6. Defining the Landscape

Within the last 10 years, the Xicanx population in the United States has increased exponentially, especially in the states of California, Texas, and Florida, accounting for over half of the population growth in the country (Pew Hispanic Research Center 2020). This exponential growth has propelled the Xicanx population as one of the country’s largest cultural groups in the United States. In California, since 2017, almost 40% of the population is Xicanx (U.S. Census Bureau 2018b). This sharp population growth indicates a large potential source in the labor markets. However, most Americans agree that the Xicanx population largely work in jobs most people do not want to do and for pay most people would not accept (Pew Hispanic Research Center 2020). In 2017, Xicanx are strongly represented in the blue-collar service sector (Lean In 2018). Not only are they overrepresented in the service industry, they are also overrepresented in incarceration rates, in high school drop-out rates, and in school disciplinary sanctions (Acosta 2020). Conversely, Xicanx are underrepresented in degree attainment, in professional white-collar positions, and more specifically in managerial positions (Lean In 2018). This poses a problem since it is estimated that by 2030, 1.1 million jobs will require a college degree in California alone (Gao and Johnson 2017). Given the lack of opportunities Xicanx communities are faced with, and their high population growth, the Xicanx community risks being left out of the livable-wage job market. This issue should be a focus and an area of concern for the public school system.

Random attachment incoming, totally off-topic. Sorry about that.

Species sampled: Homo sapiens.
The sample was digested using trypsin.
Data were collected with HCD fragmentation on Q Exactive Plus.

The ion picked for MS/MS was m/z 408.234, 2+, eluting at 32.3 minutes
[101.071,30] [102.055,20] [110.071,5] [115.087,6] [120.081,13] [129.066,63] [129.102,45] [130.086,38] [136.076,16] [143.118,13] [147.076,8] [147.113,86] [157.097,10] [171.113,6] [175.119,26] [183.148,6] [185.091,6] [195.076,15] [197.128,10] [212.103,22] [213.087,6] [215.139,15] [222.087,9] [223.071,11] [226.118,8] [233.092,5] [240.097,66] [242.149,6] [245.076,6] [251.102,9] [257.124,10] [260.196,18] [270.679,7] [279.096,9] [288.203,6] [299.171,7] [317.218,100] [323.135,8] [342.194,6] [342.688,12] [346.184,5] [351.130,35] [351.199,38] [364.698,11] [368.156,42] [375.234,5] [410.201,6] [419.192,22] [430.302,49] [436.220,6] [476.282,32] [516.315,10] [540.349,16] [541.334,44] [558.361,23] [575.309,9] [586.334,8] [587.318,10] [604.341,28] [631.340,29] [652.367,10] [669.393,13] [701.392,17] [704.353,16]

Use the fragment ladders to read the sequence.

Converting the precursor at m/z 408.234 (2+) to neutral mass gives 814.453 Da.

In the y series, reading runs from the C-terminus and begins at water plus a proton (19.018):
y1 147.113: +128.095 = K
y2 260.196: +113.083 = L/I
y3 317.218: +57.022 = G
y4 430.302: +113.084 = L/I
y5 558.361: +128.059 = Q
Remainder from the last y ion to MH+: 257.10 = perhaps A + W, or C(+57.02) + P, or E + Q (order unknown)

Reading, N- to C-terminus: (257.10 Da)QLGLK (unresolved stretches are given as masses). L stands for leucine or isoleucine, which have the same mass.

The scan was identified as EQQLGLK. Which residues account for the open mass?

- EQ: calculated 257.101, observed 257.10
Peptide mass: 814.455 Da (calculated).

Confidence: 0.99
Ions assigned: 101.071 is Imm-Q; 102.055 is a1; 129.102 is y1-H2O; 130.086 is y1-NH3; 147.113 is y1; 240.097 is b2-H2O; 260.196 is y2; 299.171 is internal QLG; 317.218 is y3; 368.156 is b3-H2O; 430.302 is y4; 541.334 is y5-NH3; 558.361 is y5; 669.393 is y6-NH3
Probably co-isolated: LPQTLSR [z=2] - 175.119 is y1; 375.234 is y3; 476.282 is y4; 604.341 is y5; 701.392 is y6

Unfortunately, the current educational system in the United States is rooted in a Eurocentric Model that is not inclusive of diverse cultures and races, causing Xicanx and students of color to continuously resist efforts to have access to an equitable and inclusive education (Acosta 2020). For example, in California’s preschool through 12th grade (P-12) public school system, 55% of students have been identified as Xicanx (California Department of Education 2020; Pew Hispanic Research Center 2018), surpassing the White student population. Despite being the largest population in the state, when comparing the performance of Xicanx students to White students on college entrance examinations such as the Scholastic Aptitude Test, college enrollment rates, high school graduation rates, and other college and career readiness indicators, Xicanx students are underperforming in comparison to their White counterparts (Bahr et al. 2019; Kurlaender et al. 2018; Perez Huber et al. 2015; Warren 2018).